Vote preserved county’s legacy, future

The occasion of Henrico’s 400th birthday this year has been the cause for celebration throughout the county in a variety of ways during the past 10 months. But in 1961, it appeared possible that the county may have celebrated its last meaningful birthday at the age of 350.

Henrico found itself on life support that year, its lengthy and rich history threatened by the possibility of a merger with the City of Richmond. The impetus for such action: Henrico’s success and rapid growth – made clear to city officials by the 1960 Census, which showed the city’s population had fallen by more than 10,000 residents since 1950, while Henrico’s had grown by nearly 60,000 during the same period.

The idea was spurred in large part by the Greater Richmond Committee, an umbrella organization created by three Richmond civic and business associations whose members felt the city would become stronger by enveloping its neighbor, author and historian Nelson Wikstrom wrote in his 2003 book County Manager Government in Henrico, Virginia: Implementation, Evolution and Evaluation.

Ultimately, the push for a merger came to a public vote in each jurisdiction Dec. 12, 1961. Voters in Richmond largely favored the plan, with nearly 70 percent voting in support of it. But Henrico voters, perhaps encouraged by the public opposition of the chairman and vice chairman of the county’s Board of Supervisors to the plan, shot it down by a vote of 61 percent to 39 percent.

Their decision prompted the city to file an annexation lawsuit seeking the forceful acquisition of nearly all of Henrico; led to a three-year legal debate on the matter; and ultimately helped to preserve the county in the form citizens know it today, ranking it fourth on the Henrico Citizen’s list of the most significant moments in Henrico’s 400-year-history.

A desirable neighbor
By the late 1950s, Henrico County had built itself into a strong and progressively urbanized community. The county maintained its own secondary road system, which allowed it to carefully plan for sensible growth in a systematic way. Interstate 64 soon would cut a path from one end of the county through the other, providing quick access to and from the city and beyond. Henrico was becoming the location of choice for many who worked, shopped and played in the
city, and Richmond officials realized it.

City officials felt they needed Henrico and its growing tax base in order to survive, according to a Sept. 25, 1961 Associated Press article, since there was little room for expansion left in Richmond’s 40 square miles. Conversely, Henrico’s 232 square miles offered endless potential. Merging the two would provide the tax revenue necessary to sustain Richmond, city officials believed.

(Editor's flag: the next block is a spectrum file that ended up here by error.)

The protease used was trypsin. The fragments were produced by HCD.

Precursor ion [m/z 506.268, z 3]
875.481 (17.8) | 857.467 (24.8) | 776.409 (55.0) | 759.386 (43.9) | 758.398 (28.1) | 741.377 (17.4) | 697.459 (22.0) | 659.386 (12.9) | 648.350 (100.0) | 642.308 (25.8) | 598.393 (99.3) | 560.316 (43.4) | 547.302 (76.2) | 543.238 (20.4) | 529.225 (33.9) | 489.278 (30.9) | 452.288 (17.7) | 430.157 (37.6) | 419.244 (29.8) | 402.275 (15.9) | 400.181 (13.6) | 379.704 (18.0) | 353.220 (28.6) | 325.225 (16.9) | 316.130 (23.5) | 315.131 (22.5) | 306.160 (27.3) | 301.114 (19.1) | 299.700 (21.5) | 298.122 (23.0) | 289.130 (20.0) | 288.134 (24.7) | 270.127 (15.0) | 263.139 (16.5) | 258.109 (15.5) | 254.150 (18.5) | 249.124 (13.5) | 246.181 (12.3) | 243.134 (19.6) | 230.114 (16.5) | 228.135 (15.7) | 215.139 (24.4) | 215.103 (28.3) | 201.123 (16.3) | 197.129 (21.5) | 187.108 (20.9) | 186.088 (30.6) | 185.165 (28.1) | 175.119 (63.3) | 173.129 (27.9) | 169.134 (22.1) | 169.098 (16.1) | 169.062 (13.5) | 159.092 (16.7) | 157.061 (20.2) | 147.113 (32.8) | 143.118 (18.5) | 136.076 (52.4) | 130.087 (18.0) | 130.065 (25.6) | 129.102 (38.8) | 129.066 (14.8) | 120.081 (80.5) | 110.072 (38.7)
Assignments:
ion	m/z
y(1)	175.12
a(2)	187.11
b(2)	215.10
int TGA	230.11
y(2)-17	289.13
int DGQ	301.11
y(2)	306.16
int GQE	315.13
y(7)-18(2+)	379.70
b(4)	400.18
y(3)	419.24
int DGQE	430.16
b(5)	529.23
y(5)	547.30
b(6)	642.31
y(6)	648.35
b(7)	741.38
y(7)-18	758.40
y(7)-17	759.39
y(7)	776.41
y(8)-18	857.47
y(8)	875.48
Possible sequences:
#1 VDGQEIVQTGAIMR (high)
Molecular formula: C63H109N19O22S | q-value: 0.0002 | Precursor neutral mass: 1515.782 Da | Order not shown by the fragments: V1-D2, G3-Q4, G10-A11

The Greater Richmond Committee and Richmond Regional Planning District Commission commissioned a study by the Public Administration Service in 1959 to analyze the benefits of a merger. Perhaps predictably, the report concluded that the idea would be mutually beneficial to both localities and their residents. Henrico’s Board of Supervisors, as Wikstrom wrote, commissioned its own study the following year, which concluded the county was serving its citizens
efficiently and didn’t need the city’s help.

Still, the county agreed to study its options with the city, so both jurisdictions established three-member committees of businessmen to analyze options jointly. The six men met frequently in early 1961, but Henrico citizens began to question the process, which seemed too secretive to some, Wikstom wrote. Soon, an editorial in the Henrico
Herald newspaper blasted the idea of a merger.

“The more we think about the present ‘negotiations’ of the Richmond and Henrico commissions to study the feasibility of consolidation, the more convinced we become that Henrico has been ‘sold down the river,’” it read, according to Wikstrom’s book.

By August 1961, the six-member committee had formalized a proposal: the localities would merge as of Jan. 1, 1963 into a five-borough jurisdiction – Brookland, Fairfield, Richmond, Three Chopt and Tuckahoe – encompassing the entirety of both city and county. The proposal called for a 66-month interim period during which an 11-member council would govern the new jurisdiction (to be known as Richmond) – one member from each of the county districts, four from the old city of Richmond and three at-large members from the new jurisdiction. Afterwards, the plan proposed that the council consist of nine members elected on an at-large basis.

The proposal would have made the new-look Richmond the fifth-largest city in land area at the time, increasing it to 232 square miles and bumping up its population from about 220,000 to about 337,000.

Opposition grows
But the proposal seemed flawed to some observers and Henrico citizens, including several prominent ones who championed loudly against it. For example, it proposed gradually raising Henrico’s real estate tax rate – which was slated to decrease by 10 cents per $100 of assessed value in July 1961 – to the higher city rate during a 14-
year period.

Though the county’s Board of Supervisors officially endorsed the plan, its chairman, Simeon Burnette of the Fairfield District, and vice chairman, B. Earl Dunn of the Brookland District, soon thereafter voiced their opposition to it publicly. As Wikstrom described in his book, both men felt the proposal would unfairly raise taxes on county residents without providing them services that would be on par with the higher costs.

When county voters went to the polls Dec. 12, 1961, they did so with the words of Richmond City Manager Horace Edwards perhaps ringing in their ears. Edwards had promised that if the vote didn’t pass, the city would sue to annex Henrico instead. Following the overwhelming rejection of the plan in Henrico, the Richmond City Council gave his
statement legs by filing a lawsuit seeking 142 square miles of the county, which contained all but 8,000 of Henrico’s residents at the time.

“In pursuit of such a large area,” Wikstrom wrote, “Richmond was effectively seeking to acquire the entire county. In reality, Henrico’s remaining area of approximately 90 square miles would have hardly contained a nearly sufficient population and resources to support and fund a county government able to provide public education and other essential services.”

The annexation suit, in essence, was a direct threat to Henrico’s existence.